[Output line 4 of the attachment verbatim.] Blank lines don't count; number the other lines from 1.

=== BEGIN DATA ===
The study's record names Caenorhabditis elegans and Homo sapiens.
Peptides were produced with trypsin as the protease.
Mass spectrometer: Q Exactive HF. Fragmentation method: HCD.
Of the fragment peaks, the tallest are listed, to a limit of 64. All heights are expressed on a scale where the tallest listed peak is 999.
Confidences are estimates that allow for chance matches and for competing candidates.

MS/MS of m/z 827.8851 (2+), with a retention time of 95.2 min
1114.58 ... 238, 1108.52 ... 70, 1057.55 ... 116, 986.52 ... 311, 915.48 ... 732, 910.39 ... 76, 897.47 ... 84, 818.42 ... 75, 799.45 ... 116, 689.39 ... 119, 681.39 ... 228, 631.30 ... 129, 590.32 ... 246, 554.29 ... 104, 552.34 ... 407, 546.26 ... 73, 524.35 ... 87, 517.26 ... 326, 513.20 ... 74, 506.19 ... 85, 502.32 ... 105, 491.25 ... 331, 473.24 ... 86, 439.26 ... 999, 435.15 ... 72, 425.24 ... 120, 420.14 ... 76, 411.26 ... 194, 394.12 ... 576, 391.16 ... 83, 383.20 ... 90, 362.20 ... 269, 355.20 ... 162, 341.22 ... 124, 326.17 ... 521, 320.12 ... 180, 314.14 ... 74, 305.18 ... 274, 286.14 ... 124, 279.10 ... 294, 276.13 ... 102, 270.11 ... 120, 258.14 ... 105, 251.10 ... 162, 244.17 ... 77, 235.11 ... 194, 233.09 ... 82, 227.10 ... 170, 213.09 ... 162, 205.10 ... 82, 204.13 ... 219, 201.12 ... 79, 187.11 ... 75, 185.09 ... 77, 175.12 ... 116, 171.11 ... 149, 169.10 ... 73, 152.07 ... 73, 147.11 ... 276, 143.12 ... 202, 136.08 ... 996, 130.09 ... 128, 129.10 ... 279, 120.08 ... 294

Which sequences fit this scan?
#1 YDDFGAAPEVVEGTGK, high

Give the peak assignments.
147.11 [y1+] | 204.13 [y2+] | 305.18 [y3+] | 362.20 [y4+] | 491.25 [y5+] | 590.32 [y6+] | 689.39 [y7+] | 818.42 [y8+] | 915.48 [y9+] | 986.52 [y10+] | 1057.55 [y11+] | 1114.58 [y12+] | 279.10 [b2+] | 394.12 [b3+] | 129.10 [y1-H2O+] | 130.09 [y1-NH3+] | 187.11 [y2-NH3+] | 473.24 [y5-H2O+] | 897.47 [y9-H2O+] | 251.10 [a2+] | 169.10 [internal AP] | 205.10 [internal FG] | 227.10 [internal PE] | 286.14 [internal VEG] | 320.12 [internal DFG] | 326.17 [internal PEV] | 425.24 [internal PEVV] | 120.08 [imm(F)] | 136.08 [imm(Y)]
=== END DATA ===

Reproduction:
Of the fragment peaks, the tallest are listed, to a limit of 64. All heights are expressed on a scale where the tallest listed peak is 999.